Monday, 24 August 2009


It was the monthly Meeting for Worship in my home yesterday. After we had shaken hands at the close, we began discussing the case of Abdelbaset Ali al-Megrahi, the 'Lockerbie bomber', who has just been returned to Libya on compassionate grounds due to his suffering from terminal cancer.

My F/friend Michelle brought the topic up. It has been much on her mind. She said the thing that kept coming back to her, among all the hurt and anger that his release had stirred up, was:

Revenge is not justice.

It is so difficult, when someone does something to harm us, to keep a clear head. Our immediate instinct is to hurt them in return. That may be a natural reaction, but we know that it is not the best outcome. We know, as Ghandi said, that 'an eye for an eye makes the whole world blind.' Forgiveness is such a hard, hard thing to achieve sometimes, and there will be times when we feel we will never get there. But it is also healing, for the person harmed as much as, if not more than, the perpetrator.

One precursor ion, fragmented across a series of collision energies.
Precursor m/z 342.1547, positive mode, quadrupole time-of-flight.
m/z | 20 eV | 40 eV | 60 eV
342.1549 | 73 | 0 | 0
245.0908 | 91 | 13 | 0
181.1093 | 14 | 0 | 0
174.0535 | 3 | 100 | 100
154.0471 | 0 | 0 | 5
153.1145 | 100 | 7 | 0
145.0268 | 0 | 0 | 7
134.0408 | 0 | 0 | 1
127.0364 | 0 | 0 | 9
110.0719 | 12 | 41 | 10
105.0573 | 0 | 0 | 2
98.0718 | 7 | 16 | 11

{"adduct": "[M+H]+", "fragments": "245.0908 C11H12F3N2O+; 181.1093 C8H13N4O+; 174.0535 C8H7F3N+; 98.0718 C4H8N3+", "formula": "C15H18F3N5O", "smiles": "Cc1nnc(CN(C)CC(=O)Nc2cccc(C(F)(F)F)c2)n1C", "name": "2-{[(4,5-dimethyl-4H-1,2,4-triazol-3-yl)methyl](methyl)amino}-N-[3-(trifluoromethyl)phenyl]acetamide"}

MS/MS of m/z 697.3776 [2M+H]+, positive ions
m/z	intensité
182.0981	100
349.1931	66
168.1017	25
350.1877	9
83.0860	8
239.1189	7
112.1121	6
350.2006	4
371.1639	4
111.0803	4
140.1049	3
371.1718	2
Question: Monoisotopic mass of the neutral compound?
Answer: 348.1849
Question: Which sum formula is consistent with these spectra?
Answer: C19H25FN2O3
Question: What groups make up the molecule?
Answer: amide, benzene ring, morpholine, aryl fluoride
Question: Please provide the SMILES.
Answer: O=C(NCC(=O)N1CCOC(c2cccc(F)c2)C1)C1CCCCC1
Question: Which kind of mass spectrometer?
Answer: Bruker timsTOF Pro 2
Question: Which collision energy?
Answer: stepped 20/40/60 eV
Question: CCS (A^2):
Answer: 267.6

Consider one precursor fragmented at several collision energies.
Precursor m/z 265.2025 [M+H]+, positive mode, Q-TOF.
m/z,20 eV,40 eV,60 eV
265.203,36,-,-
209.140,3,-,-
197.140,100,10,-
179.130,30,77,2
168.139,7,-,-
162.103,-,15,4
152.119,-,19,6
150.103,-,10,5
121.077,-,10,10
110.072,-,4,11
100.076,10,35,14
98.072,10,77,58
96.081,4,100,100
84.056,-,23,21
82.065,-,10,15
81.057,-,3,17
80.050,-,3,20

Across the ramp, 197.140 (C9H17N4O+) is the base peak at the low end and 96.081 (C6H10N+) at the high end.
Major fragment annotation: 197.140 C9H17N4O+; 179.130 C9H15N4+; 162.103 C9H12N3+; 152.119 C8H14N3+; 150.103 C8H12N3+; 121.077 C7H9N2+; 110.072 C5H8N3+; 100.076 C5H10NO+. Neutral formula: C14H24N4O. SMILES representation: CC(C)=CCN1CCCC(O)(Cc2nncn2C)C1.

We also need to remember that our forgiveness is not dependent on their remorse. We can forgive, and let go the hurt, and refuse to give them that power over us any more. Although I have never been involved in a tragedy such as Lockerbie, I can speak this truth from very unpleasant and dangerous personal experience.

Revenge does not heal; forgiveness does. I hope that all involved in this terrible tragedy will be able to find the truth of this for themselves, and not let it warp their whole lives.

1 comment:

Mary Sharpe said...

One good thing coming from this is that it has opened the opportunity for more people to consider things like 'forgiveness', 'compassion' and 'justice'.

It strikes me that only the wounded are in a position to forgive; and those responsible for justice to show compassion.

I also think it very important that justice is not determined by what the wronged would like to see happen. It has to be impartial.